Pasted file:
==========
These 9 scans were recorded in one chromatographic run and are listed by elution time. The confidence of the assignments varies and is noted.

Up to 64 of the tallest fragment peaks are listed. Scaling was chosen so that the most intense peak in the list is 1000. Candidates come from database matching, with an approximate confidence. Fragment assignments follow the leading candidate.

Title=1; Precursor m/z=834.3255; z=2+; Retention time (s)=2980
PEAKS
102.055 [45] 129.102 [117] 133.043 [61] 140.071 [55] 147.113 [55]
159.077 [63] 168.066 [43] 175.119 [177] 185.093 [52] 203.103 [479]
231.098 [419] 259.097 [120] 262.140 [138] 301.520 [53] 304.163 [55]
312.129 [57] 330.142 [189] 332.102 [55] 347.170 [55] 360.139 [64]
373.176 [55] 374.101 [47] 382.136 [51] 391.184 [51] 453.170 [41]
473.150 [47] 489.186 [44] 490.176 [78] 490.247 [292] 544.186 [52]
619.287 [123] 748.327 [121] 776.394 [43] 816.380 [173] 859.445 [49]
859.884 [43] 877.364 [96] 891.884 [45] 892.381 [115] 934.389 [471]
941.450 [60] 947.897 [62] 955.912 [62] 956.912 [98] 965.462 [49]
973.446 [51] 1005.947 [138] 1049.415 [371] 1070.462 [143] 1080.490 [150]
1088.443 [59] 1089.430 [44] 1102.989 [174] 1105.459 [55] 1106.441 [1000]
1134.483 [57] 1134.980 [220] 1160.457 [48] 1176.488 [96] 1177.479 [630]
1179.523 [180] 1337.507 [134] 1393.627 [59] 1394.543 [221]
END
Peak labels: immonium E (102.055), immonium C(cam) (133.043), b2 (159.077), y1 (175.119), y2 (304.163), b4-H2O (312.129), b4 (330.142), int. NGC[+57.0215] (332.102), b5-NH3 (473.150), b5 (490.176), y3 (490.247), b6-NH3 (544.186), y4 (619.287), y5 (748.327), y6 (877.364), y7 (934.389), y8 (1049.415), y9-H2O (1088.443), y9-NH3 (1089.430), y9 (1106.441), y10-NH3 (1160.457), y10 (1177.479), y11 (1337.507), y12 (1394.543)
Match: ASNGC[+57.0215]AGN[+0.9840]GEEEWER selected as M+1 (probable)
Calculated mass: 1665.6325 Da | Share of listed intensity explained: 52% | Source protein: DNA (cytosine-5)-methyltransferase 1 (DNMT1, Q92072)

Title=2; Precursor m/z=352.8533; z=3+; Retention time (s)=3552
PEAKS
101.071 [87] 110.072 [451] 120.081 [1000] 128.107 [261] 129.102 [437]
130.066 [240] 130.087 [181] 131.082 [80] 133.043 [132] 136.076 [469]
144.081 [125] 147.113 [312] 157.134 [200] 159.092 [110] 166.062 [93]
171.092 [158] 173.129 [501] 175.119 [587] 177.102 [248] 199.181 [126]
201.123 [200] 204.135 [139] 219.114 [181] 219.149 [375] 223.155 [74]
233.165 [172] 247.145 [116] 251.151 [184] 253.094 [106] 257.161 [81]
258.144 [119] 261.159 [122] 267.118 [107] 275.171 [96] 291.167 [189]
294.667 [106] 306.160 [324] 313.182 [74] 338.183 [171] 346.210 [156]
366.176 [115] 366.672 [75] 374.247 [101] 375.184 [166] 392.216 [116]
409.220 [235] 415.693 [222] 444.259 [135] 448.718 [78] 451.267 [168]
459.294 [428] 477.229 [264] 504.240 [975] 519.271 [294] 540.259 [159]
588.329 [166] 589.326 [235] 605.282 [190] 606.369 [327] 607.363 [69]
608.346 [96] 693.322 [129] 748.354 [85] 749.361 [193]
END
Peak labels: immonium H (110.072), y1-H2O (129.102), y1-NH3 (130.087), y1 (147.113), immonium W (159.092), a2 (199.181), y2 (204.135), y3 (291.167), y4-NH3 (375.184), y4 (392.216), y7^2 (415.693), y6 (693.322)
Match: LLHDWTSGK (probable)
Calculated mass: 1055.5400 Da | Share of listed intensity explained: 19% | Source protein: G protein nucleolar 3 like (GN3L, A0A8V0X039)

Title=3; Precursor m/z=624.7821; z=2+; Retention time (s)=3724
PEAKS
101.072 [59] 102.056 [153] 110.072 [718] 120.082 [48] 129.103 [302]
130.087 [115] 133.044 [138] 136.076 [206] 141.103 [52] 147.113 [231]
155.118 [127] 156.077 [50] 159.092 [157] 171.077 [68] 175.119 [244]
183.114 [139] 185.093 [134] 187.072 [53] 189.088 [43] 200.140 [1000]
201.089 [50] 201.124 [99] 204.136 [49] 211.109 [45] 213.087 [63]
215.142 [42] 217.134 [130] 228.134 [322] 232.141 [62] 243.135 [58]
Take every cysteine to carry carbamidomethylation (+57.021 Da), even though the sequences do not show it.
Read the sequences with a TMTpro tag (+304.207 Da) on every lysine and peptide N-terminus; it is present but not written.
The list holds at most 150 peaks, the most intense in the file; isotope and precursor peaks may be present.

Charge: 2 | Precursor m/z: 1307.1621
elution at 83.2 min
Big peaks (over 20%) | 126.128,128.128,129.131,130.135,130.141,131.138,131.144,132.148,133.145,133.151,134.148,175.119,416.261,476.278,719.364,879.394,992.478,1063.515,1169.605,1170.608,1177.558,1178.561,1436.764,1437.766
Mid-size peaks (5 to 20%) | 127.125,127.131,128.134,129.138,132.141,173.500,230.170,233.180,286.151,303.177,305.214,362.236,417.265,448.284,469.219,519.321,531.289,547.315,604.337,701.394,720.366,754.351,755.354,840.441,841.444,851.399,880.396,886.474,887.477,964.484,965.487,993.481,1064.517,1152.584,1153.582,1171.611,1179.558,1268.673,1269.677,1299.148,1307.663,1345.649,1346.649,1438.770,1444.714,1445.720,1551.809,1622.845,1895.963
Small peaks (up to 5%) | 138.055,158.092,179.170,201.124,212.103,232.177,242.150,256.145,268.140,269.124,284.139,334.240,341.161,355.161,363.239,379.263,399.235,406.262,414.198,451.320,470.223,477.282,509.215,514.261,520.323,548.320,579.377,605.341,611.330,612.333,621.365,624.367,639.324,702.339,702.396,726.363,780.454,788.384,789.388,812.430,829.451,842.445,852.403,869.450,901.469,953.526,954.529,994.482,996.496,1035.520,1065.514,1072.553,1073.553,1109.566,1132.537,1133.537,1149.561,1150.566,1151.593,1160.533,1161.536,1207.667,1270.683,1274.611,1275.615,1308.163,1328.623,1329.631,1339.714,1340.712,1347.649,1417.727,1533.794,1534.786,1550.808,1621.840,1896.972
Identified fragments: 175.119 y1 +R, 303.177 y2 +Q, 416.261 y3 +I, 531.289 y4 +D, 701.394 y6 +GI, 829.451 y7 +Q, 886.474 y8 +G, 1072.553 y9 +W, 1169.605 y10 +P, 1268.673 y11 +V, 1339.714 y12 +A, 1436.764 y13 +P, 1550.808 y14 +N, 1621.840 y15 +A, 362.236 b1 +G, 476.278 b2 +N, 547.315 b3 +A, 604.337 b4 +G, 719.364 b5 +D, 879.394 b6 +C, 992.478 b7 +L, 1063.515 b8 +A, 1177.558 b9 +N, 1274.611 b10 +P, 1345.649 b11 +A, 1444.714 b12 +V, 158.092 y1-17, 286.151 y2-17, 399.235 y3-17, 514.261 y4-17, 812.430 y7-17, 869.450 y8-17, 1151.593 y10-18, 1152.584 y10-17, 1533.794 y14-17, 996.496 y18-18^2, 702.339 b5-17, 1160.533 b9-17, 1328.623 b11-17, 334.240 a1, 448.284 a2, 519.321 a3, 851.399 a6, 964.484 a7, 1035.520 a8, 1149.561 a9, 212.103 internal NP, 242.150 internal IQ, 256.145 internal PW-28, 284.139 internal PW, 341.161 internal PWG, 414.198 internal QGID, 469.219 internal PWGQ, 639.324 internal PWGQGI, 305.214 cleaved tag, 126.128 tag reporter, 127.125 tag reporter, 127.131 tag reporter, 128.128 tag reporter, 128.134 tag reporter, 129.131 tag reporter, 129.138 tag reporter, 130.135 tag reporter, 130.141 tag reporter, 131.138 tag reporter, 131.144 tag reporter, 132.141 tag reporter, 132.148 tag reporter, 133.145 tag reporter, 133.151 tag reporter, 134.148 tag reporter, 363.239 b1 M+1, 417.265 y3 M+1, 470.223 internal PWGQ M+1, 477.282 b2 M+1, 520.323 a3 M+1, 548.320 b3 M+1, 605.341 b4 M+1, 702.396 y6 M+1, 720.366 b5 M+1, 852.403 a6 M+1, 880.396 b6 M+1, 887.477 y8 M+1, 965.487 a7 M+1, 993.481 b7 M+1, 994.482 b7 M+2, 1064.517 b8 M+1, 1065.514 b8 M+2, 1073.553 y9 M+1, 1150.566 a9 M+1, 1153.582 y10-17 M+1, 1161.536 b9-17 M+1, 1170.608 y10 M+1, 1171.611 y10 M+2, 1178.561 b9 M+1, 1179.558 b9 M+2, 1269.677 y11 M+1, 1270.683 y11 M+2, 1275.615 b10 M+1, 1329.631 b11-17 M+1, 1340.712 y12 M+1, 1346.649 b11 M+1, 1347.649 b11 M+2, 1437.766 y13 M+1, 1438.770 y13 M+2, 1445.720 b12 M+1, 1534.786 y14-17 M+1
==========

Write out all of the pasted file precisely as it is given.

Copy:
These 9 scans were recorded in one chromatographic run and are listed by elution time. The confidence of the assignments varies and is noted.

Up to 64 of the tallest fragment peaks are listed. Scaling was chosen so that the most intense peak in the list is 1000. Candidates come from database matching, with an approximate confidence. Fragment assignments follow the leading candidate.

Title=1; Precursor m/z=834.3255; z=2+; Retention time (s)=2980
PEAKS
102.055 [45] 129.102 [117] 133.043 [61] 140.071 [55] 147.113 [55]
159.077 [63] 168.066 [43] 175.119 [177] 185.093 [52] 203.103 [479]
231.098 [419] 259.097 [120] 262.140 [138] 301.520 [53] 304.163 [55]
312.129 [57] 330.142 [189] 332.102 [55] 347.170 [55] 360.139 [64]
373.176 [55] 374.101 [47] 382.136 [51] 391.184 [51] 453.170 [41]
473.150 [47] 489.186 [44] 490.176 [78] 490.247 [292] 544.186 [52]
619.287 [123] 748.327 [121] 776.394 [43] 816.380 [173] 859.445 [49]
859.884 [43] 877.364 [96] 891.884 [45] 892.381 [115] 934.389 [471]
941.450 [60] 947.897 [62] 955.912 [62] 956.912 [98] 965.462 [49]
973.446 [51] 1005.947 [138] 1049.415 [371] 1070.462 [143] 1080.490 [150]
1088.443 [59] 1089.430 [44] 1102.989 [174] 1105.459 [55] 1106.441 [1000]
1134.483 [57] 1134.980 [220] 1160.457 [48] 1176.488 [96] 1177.479 [630]
1179.523 [180] 1337.507 [134] 1393.627 [59] 1394.543 [221]
END
Peak labels: immonium E (102.055), immonium C(cam) (133.043), b2 (159.077), y1 (175.119), y2 (304.163), b4-H2O (312.129), b4 (330.142), int. NGC[+57.0215] (332.102), b5-NH3 (473.150), b5 (490.176), y3 (490.247), b6-NH3 (544.186), y4 (619.287), y5 (748.327), y6 (877.364), y7 (934.389), y8 (1049.415), y9-H2O (1088.443), y9-NH3 (1089.430), y9 (1106.441), y10-NH3 (1160.457), y10 (1177.479), y11 (1337.507), y12 (1394.543)
Match: ASNGC[+57.0215]AGN[+0.9840]GEEEWER selected as M+1 (probable)
Calculated mass: 1665.6325 Da | Share of listed intensity explained: 52% | Source protein: DNA (cytosine-5)-methyltransferase 1 (DNMT1, Q92072)

Title=2; Precursor m/z=352.8533; z=3+; Retention time (s)=3552
PEAKS
101.071 [87] 110.072 [451] 120.081 [1000] 128.107 [261] 129.102 [437]
130.066 [240] 130.087 [181] 131.082 [80] 133.043 [132] 136.076 [469]
144.081 [125] 147.113 [312] 157.134 [200] 159.092 [110] 166.062 [93]
171.092 [158] 173.129 [501] 175.119 [587] 177.102 [248] 199.181 [126]
201.123 [200] 204.135 [139] 219.114 [181] 219.149 [375] 223.155 [74]
233.165 [172] 247.145 [116] 251.151 [184] 253.094 [106] 257.161 [81]
258.144 [119] 261.159 [122] 267.118 [107] 275.171 [96] 291.167 [189]
294.667 [106] 306.160 [324] 313.182 [74] 338.183 [171] 346.210 [156]
366.176 [115] 366.672 [75] 374.247 [101] 375.184 [166] 392.216 [116]
409.220 [235] 415.693 [222] 444.259 [135] 448.718 [78] 451.267 [168]
459.294 [428] 477.229 [264] 504.240 [975] 519.271 [294] 540.259 [159]
588.329 [166] 589.326 [235] 605.282 [190] 606.369 [327] 607.363 [69]
608.346 [96] 693.322 [129] 748.354 [85] 749.361 [193]
END
Peak labels: immonium H (110.072), y1-H2O (129.102), y1-NH3 (130.087), y1 (147.113), immonium W (159.092), a2 (199.181), y2 (204.135), y3 (291.167), y4-NH3 (375.184), y4 (392.216), y7^2 (415.693), y6 (693.322)
Match: LLHDWTSGK (probable)
Calculated mass: 1055.5400 Da | Share of listed intensity explained: 19% | Source protein: G protein nucleolar 3 like (GN3L, A0A8V0X039)

Title=3; Precursor m/z=624.7821; z=2+; Retention time (s)=3724
PEAKS
101.072 [59] 102.056 [153] 110.072 [718] 120.082 [48] 129.103 [302]
130.087 [115] 133.044 [138] 136.076 [206] 141.103 [52] 147.113 [231]
155.118 [127] 156.077 [50] 159.092 [157] 171.077 [68] 175.119 [244]
183.114 [139] 185.093 [134] 187.072 [53] 189.088 [43] 200.140 [1000]
201.089 [50] 201.124 [99] 204.136 [49] 211.109 [45] 213.087 [63]
215.142 [42] 217.134 [130] 228.134 [322] 232.141 [62] 243.135 [58]
Take every cysteine to carry carbamidomethylation (+57.021 Da), even though the sequences do not show it.
Read the sequences with a TMTpro tag (+304.207 Da) on every lysine and peptide N-terminus; it is present but not written.
The list holds at most 150 peaks, the most intense in the file; isotope and precursor peaks may be present.

Charge: 2 | Precursor m/z: 1307.1621
elution at 83.2 min
Big peaks (over 20%) | 126.128,128.128,129.131,130.135,130.141,131.138,131.144,132.148,133.145,133.151,134.148,175.119,416.261,476.278,719.364,879.394,992.478,1063.515,1169.605,1170.608,1177.558,1178.561,1436.764,1437.766
Mid-size peaks (5 to 20%) | 127.125,127.131,128.134,129.138,132.141,173.500,230.170,233.180,286.151,303.177,305.214,362.236,417.265,448.284,469.219,519.321,531.289,547.315,604.337,701.394,720.366,754.351,755.354,840.441,841.444,851.399,880.396,886.474,887.477,964.484,965.487,993.481,1064.517,1152.584,1153.582,1171.611,1179.558,1268.673,1269.677,1299.148,1307.663,1345.649,1346.649,1438.770,1444.714,1445.720,1551.809,1622.845,1895.963
Small peaks (up to 5%) | 138.055,158.092,179.170,201.124,212.103,232.177,242.150,256.145,268.140,269.124,284.139,334.240,341.161,355.161,363.239,379.263,399.235,406.262,414.198,451.320,470.223,477.282,509.215,514.261,520.323,548.320,579.377,605.341,611.330,612.333,621.365,624.367,639.324,702.339,702.396,726.363,780.454,788.384,789.388,812.430,829.451,842.445,852.403,869.450,901.469,953.526,954.529,994.482,996.496,1035.520,1065.514,1072.553,1073.553,1109.566,1132.537,1133.537,1149.561,1150.566,1151.593,1160.533,1161.536,1207.667,1270.683,1274.611,1275.615,1308.163,1328.623,1329.631,1339.714,1340.712,1347.649,1417.727,1533.794,1534.786,1550.808,1621.840,1896.972
Identified fragments: 175.119 y1 +R, 303.177 y2 +Q, 416.261 y3 +I, 531.289 y4 +D, 701.394 y6 +GI, 829.451 y7 +Q, 886.474 y8 +G, 1072.553 y9 +W, 1169.605 y10 +P, 1268.673 y11 +V, 1339.714 y12 +A, 1436.764 y13 +P, 1550.808 y14 +N, 1621.840 y15 +A, 362.236 b1 +G, 476.278 b2 +N, 547.315 b3 +A, 604.337 b4 +G, 719.364 b5 +D, 879.394 b6 +C, 992.478 b7 +L, 1063.515 b8 +A, 1177.558 b9 +N, 1274.611 b10 +P, 1345.649 b11 +A, 1444.714 b12 +V, 158.092 y1-17, 286.151 y2-17, 399.235 y3-17, 514.261 y4-17, 812.430 y7-17, 869.450 y8-17, 1151.593 y10-18, 1152.584 y10-17, 1533.794 y14-17, 996.496 y18-18^2, 702.339 b5-17, 1160.533 b9-17, 1328.623 b11-17, 334.240 a1, 448.284 a2, 519.321 a3, 851.399 a6, 964.484 a7, 1035.520 a8, 1149.561 a9, 212.103 internal NP, 242.150 internal IQ, 256.145 internal PW-28, 284.139 internal PW, 341.161 internal PWG, 414.198 internal QGID, 469.219 internal PWGQ, 639.324 internal PWGQGI, 305.214 cleaved tag, 126.128 tag reporter, 127.125 tag reporter, 127.131 tag reporter, 128.128 tag reporter, 128.134 tag reporter, 129.131 tag reporter, 129.138 tag reporter, 130.135 tag reporter, 130.141 tag reporter, 131.138 tag reporter, 131.144 tag reporter, 132.141 tag reporter, 132.148 tag reporter, 133.145 tag reporter, 133.151 tag reporter, 134.148 tag reporter, 363.239 b1 M+1, 417.265 y3 M+1, 470.223 internal PWGQ M+1, 477.282 b2 M+1, 520.323 a3 M+1, 548.320 b3 M+1, 605.341 b4 M+1, 702.396 y6 M+1, 720.366 b5 M+1, 852.403 a6 M+1, 880.396 b6 M+1, 887.477 y8 M+1, 965.487 a7 M+1, 993.481 b7 M+1, 994.482 b7 M+2, 1064.517 b8 M+1, 1065.514 b8 M+2, 1073.553 y9 M+1, 1150.566 a9 M+1, 1153.582 y10-17 M+1, 1161.536 b9-17 M+1, 1170.608 y10 M+1, 1171.611 y10 M+2, 1178.561 b9 M+1, 1179.558 b9 M+2, 1269.677 y11 M+1, 1270.683 y11 M+2, 1275.615 b10 M+1, 1329.631 b11-17 M+1, 1340.712 y12 M+1, 1346.649 b11 M+1, 1347.649 b11 M+2, 1437.766 y13 M+1, 1438.770 y13 M+2, 1445.720 b12 M+1, 1534.786 y14-17 M+1